How to bid at auction

Don’t let auctions intimidate you.

Some people might be intimidated by the thought of bidding on a piece that you’re eyeballing. What if someone bids against me? What if I lose? It’s normal that these thoughts cross your mind. Just remember that the other person is in the same boat. The best way to get over this fear is to go to an auction and not buy anything the first time around. As an observer, you can see people’s behavior and watch how the entire process works. You’ll notice that the auctioneer will start with a price. If no one bids, they will lower it. When people start bidding, they will increase the price in increments. As a bystander, this process will become clear quickly and you’ll be ready for your next auction. Also, listen for the lingo. Expert tip – auctioneers refer to the items up for sale as “lots.”

If you get a chance to visit a live auction, you’ll see that they are full of excitement. But if you can’t make it on auction day, auction houses typically have an online bidding process. In fact, we have an app where you can view all upcoming auction products, watch the items you like, and even bid before auction day. If no one outbids you during the live auction, the item’s yours. You can also participate on auction day within the app.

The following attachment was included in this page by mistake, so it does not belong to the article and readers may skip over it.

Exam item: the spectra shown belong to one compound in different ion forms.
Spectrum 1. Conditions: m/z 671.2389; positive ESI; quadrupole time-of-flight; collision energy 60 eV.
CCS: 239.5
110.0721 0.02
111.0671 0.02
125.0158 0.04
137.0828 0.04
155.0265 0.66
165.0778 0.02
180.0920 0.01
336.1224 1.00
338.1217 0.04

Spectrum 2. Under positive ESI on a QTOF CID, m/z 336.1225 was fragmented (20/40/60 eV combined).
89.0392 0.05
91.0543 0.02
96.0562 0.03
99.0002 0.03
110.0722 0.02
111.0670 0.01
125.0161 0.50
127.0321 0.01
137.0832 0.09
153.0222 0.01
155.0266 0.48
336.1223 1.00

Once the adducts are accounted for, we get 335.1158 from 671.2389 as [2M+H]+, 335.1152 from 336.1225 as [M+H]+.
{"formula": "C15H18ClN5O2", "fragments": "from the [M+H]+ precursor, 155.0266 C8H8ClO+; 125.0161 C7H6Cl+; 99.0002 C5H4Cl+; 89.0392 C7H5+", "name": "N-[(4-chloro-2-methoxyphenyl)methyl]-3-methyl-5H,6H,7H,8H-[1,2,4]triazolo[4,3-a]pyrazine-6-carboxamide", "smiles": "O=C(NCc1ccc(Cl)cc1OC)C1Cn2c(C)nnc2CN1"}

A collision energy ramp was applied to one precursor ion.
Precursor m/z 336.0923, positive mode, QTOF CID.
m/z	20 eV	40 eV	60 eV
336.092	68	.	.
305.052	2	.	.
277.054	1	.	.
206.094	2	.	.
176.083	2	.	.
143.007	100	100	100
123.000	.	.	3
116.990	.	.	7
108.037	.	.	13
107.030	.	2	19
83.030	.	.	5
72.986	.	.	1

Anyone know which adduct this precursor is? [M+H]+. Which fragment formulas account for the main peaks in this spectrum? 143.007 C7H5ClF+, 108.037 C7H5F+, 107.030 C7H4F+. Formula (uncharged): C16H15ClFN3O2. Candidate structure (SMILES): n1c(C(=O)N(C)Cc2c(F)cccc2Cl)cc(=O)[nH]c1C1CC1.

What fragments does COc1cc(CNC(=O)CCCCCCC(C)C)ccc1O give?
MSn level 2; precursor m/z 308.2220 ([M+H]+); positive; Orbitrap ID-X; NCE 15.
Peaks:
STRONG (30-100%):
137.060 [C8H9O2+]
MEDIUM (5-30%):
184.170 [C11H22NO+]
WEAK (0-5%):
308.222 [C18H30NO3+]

Do your research.

If you have your eye on something, do your research beforehand to see what the appropriate price would be to pay. Researching the item you’re interested in will help you understand whether it’s worth buying and at what price. Apart from Google, you can also use websites such as Liveauctioneers.com to see if the item has previously sold, for how much, and/or find similar items to get a better idea of the value.

It’s also a good idea to visit the auction preview. The preview is when the auction house opens up to the public so they can view the lots in person. This usually happens a few days leading up to the auction. It’s also an opportunity to ask any questions you might have about the item you want to buy and approximately what time the items will be up for bidding (the auctioneer will have an idea, because auctions can last for hours depending on how many lots are listed that day.)

Get creative when searching for an auction house.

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Do some additional research when determining which auction house to visit. If there’s a really neat vintage jewelry auction in your city’s center, it’ll most likely be crammed with women bidding on the same pieces you’re interested in. This increases your competition and decreases your likelihood of getting a good deal (or winning.) Get creative in your search. Perhaps it’s an auction that’s not so close to the city center. Or maybe they specialize primarily in furniture, but at times have vintage jewelry. In this case, the bidders will primarily be people seeking furniture, therefore your competition decreases. Try to bid against “un-like minded” bidders.